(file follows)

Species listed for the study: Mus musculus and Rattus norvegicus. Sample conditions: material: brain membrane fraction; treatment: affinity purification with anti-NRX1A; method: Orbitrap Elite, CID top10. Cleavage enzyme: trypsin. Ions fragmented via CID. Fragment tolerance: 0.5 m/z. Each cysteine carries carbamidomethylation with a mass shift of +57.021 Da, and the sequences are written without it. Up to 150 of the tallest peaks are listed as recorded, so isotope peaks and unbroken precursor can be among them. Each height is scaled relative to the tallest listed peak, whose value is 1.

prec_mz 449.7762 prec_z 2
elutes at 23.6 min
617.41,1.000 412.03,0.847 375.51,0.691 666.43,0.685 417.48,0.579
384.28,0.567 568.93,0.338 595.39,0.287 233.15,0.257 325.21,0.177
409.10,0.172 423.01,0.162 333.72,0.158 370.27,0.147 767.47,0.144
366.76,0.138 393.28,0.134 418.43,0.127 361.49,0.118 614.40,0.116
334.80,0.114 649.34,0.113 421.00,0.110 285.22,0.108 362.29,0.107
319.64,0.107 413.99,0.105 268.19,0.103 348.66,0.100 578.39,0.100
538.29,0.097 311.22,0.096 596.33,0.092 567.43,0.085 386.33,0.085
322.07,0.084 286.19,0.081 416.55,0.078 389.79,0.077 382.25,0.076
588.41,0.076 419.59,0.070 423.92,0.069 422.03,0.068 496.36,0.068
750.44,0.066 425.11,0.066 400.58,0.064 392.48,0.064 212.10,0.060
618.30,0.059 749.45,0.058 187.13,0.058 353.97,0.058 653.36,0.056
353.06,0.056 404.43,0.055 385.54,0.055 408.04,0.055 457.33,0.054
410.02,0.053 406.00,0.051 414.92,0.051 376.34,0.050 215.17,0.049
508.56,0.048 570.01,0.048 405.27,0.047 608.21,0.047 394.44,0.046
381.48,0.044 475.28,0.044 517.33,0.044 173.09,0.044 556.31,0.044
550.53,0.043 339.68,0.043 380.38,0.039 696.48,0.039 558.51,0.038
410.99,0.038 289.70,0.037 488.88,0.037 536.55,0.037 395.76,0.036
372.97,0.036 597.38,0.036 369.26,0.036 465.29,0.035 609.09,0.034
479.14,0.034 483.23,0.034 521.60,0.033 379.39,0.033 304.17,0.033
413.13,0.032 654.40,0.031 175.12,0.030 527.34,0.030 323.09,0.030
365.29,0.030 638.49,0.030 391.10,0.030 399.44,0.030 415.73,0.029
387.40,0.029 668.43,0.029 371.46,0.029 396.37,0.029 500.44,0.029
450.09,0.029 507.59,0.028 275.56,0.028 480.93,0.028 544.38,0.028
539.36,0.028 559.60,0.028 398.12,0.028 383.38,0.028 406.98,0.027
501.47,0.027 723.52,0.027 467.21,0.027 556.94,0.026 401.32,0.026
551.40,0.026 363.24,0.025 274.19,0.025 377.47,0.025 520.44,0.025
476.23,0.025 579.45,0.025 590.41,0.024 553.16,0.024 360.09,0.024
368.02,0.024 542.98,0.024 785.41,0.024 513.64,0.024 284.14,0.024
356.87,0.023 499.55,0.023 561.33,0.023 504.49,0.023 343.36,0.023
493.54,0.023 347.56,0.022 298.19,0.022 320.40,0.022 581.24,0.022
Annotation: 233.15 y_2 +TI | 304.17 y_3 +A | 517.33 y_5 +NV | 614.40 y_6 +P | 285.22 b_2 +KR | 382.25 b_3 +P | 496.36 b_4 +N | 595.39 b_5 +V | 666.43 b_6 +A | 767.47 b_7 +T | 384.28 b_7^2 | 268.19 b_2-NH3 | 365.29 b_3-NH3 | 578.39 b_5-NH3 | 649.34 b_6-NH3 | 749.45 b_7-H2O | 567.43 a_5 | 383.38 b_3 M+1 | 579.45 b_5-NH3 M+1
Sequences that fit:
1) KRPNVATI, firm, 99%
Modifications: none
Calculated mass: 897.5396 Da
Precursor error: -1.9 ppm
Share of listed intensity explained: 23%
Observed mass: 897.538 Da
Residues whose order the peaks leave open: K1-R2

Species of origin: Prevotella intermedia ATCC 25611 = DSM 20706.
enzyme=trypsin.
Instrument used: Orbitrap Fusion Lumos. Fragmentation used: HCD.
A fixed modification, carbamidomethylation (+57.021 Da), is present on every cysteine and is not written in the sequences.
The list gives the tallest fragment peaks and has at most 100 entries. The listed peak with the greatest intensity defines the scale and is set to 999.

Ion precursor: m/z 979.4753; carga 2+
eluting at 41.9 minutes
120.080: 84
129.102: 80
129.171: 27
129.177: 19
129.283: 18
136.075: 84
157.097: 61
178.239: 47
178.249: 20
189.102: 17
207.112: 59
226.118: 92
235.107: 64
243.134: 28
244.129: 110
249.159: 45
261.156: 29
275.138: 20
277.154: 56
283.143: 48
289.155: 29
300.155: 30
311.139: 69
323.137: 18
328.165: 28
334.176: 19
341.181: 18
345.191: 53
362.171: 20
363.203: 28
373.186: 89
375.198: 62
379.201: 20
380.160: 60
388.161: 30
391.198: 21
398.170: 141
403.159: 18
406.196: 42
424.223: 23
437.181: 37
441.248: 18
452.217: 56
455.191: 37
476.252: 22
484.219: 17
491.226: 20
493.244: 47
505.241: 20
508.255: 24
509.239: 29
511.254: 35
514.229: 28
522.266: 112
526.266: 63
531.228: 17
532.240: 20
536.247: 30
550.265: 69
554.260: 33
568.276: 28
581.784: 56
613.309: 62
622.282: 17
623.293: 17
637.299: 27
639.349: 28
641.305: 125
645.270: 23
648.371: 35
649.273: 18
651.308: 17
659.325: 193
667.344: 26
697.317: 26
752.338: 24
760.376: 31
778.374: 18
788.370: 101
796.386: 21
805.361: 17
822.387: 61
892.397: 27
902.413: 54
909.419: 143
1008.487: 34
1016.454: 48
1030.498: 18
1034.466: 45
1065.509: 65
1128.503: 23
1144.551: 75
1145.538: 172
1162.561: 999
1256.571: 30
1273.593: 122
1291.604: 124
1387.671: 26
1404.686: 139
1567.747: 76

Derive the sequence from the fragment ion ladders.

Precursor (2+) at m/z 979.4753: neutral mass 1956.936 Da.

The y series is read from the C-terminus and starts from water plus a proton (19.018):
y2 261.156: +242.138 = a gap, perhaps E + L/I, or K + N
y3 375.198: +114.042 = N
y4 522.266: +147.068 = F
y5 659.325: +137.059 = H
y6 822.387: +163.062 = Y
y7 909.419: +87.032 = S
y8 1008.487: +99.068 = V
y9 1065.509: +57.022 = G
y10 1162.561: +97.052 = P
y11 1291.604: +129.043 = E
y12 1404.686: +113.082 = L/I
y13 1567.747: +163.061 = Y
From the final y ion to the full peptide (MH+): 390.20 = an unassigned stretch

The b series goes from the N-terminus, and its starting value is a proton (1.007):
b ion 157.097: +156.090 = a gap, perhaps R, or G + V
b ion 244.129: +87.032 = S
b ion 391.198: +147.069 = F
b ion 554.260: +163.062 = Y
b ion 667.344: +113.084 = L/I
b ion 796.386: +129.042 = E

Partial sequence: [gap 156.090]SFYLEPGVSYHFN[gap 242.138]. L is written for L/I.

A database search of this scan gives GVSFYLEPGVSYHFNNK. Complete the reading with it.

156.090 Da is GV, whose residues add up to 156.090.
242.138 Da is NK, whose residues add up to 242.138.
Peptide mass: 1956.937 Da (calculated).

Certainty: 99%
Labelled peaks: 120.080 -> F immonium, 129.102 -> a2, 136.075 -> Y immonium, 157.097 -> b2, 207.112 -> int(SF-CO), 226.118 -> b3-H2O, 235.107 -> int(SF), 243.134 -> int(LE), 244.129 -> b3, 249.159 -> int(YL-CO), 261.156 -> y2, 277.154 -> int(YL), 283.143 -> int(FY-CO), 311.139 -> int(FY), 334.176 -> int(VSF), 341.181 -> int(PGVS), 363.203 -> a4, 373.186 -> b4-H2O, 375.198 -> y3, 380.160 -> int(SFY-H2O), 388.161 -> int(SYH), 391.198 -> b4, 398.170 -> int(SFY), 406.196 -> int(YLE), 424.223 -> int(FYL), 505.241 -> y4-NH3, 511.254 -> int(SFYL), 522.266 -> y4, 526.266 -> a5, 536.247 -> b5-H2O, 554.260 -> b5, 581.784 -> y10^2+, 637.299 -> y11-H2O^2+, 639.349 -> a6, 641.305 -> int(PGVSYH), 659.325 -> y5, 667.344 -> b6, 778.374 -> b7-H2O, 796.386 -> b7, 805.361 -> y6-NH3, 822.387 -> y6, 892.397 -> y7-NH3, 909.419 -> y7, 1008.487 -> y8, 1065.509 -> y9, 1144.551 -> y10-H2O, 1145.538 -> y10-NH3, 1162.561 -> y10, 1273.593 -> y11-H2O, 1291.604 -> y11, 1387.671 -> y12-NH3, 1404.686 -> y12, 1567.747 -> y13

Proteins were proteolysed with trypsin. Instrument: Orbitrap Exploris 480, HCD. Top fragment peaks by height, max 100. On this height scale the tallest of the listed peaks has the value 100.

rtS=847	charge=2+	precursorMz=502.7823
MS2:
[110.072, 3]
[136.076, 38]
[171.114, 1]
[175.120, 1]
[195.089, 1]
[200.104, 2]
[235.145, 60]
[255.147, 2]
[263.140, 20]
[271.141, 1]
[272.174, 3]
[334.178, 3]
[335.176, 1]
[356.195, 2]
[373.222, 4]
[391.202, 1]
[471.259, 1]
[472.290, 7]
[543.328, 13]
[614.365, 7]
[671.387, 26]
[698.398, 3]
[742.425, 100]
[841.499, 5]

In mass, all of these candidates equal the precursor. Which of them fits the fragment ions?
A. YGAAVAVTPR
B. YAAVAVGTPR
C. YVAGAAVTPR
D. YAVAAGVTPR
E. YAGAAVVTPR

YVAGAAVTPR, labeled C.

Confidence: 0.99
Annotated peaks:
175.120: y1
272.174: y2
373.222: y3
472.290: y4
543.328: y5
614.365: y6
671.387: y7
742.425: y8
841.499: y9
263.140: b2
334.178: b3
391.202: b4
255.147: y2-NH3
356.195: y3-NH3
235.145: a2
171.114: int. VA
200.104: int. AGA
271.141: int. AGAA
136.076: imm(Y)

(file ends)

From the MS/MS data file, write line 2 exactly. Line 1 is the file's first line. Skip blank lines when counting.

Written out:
prec_mz 449.7762 prec_z 2